Coptic Cairo Opening Hours & Entrance Fees



The churches: 8 am - 4 pm

Entrance fee: free


Coptic Museum: 9 am - 5 pm

Entrance fee: 100 EGP for non-Egyptians + 20 EGP for an audio guide (optional)




The main things to see in Coptic Cairo:


Coptic Cairo


Babylon Fortress



One of the first things you’ll see when you enter Coptic Cairo is the ruins of the Babylon Fortress, built on an old Ancient Egyptian town of the same name. Although named after Babylon in Mesopotamia, the fortress was actually built by the Romans around 100 AD, during the Ptolemic era of Ancient Egypt. It was built where a canal connected the Nile to the Red Sea and served as a marker between Upper and Lower Egypt. It was captured by the Arab conquest in 641 AD.

Church of St. George (Mar Girgis)



Established: 10th century

One of the few round churches built in Egypt, St. George’s is built on top of an ancient Roman tower that connects to the monastery below.

The interior of the church is known for its stained glass and rich woodwork.

St. George’s is one of the only still-active churches in the Coptic Cairo area, and is considered the principal Greek Orthodox church in Egypt. Visitors of all religions are welcome any time, except to the monastery, which is closed to the public.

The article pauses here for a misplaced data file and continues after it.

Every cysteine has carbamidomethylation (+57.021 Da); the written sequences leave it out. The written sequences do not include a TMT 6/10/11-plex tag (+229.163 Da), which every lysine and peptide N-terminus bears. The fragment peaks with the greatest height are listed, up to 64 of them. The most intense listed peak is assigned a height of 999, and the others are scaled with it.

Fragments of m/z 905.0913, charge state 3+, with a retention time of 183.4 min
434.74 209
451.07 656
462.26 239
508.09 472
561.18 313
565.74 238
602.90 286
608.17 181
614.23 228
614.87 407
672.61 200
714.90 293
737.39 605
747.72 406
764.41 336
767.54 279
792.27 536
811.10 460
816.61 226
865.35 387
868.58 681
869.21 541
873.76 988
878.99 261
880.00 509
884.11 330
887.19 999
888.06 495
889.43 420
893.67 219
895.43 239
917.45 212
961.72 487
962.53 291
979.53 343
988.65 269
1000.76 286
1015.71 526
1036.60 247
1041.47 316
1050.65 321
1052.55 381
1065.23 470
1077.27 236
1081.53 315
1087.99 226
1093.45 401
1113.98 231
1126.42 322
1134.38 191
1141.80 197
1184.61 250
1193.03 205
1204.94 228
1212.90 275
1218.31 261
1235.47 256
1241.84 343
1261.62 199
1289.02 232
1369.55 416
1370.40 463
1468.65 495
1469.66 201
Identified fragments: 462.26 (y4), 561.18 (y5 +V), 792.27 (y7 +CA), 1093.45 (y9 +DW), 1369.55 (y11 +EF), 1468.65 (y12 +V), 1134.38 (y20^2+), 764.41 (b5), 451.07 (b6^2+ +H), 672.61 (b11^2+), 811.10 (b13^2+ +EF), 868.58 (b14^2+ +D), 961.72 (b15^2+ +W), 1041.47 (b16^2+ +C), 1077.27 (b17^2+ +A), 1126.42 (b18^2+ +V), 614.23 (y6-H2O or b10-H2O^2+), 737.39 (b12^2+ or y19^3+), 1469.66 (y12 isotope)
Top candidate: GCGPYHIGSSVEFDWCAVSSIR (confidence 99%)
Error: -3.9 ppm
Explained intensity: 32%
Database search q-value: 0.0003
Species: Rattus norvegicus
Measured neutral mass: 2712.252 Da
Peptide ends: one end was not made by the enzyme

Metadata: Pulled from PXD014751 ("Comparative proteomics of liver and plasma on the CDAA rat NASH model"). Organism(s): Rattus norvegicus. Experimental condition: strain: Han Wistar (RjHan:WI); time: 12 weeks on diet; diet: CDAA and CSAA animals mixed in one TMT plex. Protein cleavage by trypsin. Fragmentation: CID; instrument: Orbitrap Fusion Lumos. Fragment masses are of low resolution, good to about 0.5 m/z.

The “Hanging Church” - Coptic Church of St. Virgin Mary



Established: 690 AD

It got the name of ‘Hanging Church’ (or ‘Suspended Church’ in Arabic, ‘El Moallaqa’) because of its location above the fortress gatehouse. When it was first built, the pillars of the gatehouse would have been easily seen, creating the ‘hanging’ effect of the church, but now are buried due to the rise of the ground over the past 1300 years.

The church is believed to be the first basilica style church built in Egypt, and houses 110 icons, most made of ebony and some inlaid with ivory, the oldest and holiest dating back to the 8th century.

Saints Sergius and Bacchus Church (Abu Serga)



Established: 4th century

The Abu Serga church is believed to be not only the oldest church in Egypt, but built on the spot where the Holy Family (Joseph, Mary, and infant Jesus Christ) stopped and rested towards the end of their journey to Egypt. The spot is now the crypt of the church, 10 meters deep.


The cavern underneath Abu Serga Church

It’s also believed that they might have lived here while Joseph was working at the Babylon Fortress.



Abu Serga is also of importance because it’s where many patriarchs of the Coptic Church were elected, the first being Patriarch Isaac in 681 AD.



Ben Ezra Synagogue



Established: 882 AD

Originally a Coptic Church (it’s actually situated right behind the Hanging Church), Abraham Ben Ezra from Jerusalem bought the church and converted it to a synagogue. It’s believed to be the spot where the baby Moses was found.